Quick Links - James Paxton
do not relinquish


In the Shout Box, our SSI bleacher section (341, boys, see you there) laments the fact that blogs are constructing 9,000 trades of James Paxton.

Lemme say in the most good-humored way possible :- ) that, usually, this occurs when a pundit has misfired with his skepticism.  When Michael Pineda went nuts in the American League, the blog-o-sphere showered a blizzard of trade suggestions on us.

Yes, gentlemen, James Paxton is about to HEAVILY embarrass those who failed to buy in.  But hey.  It's the best kinda embarrassment there is.  Would that Tom Wilhelmsen embarrassed Dr. D as much.


In our Nov. 2013 article Hey Bill, we discussed the fact that fans have always been crazy impatient with HOF-talented starting pitchers.  Bob Gibson and Sandy Koufax are on the list, but so were Randy Johnson, Jeff Fassero, Jamie Moyer and others.

What the deuce is so blinkin' DIFFICULT about giving the cake a year or two in the MLB-rotation oven?


In our Oct. 2013 article, we used Michael Wacha's awesome start to reflect on the high fastball as a weapon.  There's a joke in the 1969 book Ball Four, where in a pregame a coach says "Sandy Koufax used to get Frank Howard out with high fastballs."  Which, of course, "is fine as long as you could throw a high fastball the way Koufax could."

James Paxton can.  His average velocity in 2013 was 94.9 MPH, which would be #3 in all the majors.  (Paxton is lefthanded.)  Harvey and Strasburg threw faster; that's the list.  Kershaw threw slower.  A lot slower.  92.6 MPH.


In this Sept. 2013 article, James Paxton's Mechanics, we declared (to our own surprise) that his motion is farther along than we expected.  It's just brain targeting and reps, not physical tweaks.


In this other Sept. 2013 article, SSI Best Bet, we argue that the AAA stats, and the Maurer comparisons, are irrelevant.  And that Paxton has very little to actually do to leap plateaus, that he's got plenty of margin for error on BB's, and that his game is (like Lincecum's, vis-a-vis Timmy's college walk rates) going to benefit from ML translation.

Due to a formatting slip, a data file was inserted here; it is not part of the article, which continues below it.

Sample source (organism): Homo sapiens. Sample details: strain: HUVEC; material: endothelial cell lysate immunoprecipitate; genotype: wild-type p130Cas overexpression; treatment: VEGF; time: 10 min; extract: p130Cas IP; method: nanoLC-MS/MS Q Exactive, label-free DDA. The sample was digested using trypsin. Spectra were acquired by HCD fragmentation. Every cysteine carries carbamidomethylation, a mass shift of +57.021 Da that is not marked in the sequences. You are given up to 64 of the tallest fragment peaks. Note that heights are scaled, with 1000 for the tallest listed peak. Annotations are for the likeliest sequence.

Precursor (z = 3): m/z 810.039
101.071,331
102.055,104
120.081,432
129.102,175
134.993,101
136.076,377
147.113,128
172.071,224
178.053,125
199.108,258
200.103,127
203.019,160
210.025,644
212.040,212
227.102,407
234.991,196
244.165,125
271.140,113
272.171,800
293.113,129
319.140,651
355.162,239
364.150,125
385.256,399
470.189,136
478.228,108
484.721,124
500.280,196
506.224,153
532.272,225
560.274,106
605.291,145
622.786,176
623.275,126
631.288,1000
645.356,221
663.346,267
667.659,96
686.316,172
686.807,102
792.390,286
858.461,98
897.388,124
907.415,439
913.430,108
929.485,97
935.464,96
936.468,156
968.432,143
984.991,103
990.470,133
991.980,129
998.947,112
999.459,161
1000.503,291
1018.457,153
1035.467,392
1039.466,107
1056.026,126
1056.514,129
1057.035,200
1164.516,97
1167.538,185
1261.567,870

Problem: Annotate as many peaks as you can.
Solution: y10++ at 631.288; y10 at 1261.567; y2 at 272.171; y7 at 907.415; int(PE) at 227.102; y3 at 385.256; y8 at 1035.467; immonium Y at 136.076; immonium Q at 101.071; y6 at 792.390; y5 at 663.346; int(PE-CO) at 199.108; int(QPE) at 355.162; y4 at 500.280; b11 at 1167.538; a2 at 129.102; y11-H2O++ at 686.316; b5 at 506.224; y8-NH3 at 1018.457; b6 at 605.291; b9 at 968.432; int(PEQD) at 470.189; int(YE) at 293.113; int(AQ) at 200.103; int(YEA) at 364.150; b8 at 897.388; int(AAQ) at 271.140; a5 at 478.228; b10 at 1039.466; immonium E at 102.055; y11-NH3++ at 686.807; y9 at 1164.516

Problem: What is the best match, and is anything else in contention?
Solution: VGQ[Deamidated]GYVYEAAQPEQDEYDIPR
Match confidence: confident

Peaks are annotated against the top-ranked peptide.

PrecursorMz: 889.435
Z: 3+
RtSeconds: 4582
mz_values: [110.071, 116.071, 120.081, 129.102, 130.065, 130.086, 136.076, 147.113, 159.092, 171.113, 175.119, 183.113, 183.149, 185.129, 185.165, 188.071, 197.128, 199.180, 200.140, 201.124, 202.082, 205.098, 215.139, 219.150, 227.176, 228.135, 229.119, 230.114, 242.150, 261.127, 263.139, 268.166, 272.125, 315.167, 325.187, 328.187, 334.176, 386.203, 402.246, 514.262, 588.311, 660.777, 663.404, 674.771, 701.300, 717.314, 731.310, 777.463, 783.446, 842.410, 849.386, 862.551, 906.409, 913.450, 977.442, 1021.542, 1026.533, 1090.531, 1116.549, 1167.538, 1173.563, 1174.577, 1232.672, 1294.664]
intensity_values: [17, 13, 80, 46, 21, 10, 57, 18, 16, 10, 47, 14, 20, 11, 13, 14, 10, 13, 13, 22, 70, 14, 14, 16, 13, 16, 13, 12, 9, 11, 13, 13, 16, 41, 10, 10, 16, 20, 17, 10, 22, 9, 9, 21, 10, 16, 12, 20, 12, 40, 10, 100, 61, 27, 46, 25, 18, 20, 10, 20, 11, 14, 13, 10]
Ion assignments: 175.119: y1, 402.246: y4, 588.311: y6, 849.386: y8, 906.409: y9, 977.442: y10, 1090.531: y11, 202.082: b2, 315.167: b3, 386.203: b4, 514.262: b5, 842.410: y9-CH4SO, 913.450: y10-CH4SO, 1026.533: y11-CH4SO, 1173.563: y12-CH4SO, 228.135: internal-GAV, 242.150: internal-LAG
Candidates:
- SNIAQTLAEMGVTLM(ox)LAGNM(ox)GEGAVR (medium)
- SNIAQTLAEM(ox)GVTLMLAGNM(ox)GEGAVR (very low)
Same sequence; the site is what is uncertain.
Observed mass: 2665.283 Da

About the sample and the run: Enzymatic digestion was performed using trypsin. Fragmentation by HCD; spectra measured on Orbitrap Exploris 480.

Here is the game report from his Sept. 14th start against St. Louis.  In that start, he made the Bill James "Two Great Starts" HOF cut.  The article links, and excerpts, James' original research.  Two starts like Paxton's, and you have a 30% chance to make the Hall of Fame.  Well, sort of.  Read the research.


Here is the original 7-part K-Pax series from March 2011, based on Lonnie's bootleg video.  

Here is the SSI tag for Paxton.  We've got the better part of 100 articles on him :- )


Here is John Sickels' pregame scouting report, from Sept. 2013 when Paxton was called up.  It's tough for John to be as granular as the locals.  He knows more about 29 orgs than we do, or rather, than I do... can't speak for Spec and G.

Here's a quick snippet from The Scouting Book.


People didn't "get" Michael Pineda because, despite having watched baseball for X years, they didn't "get" a 95 MPH located fastball.  You know what I'm sayin'?  They did not fully comprehend how a 95 fastball, on the black, factors into a game of baseball.

The Mariners did, obviously.  They didn't drag their feet. 

What is it that most people don't get about James Paxton?

  • How dangerous his high fastball is -- how much batters have to cheat on it
  • How much margin for BB's he has
  • How much his game is helped by the ML context (early counts, converted GB's, etc)
  • How well his 12-6, and that "angled slider", whipsaw against the fastball they have to cheat on
  • How good his mechanics are

Paxton came out and got results against four good teams, in four starts.  That woke some people up.  But even if he hadn't, he's still a generational talent.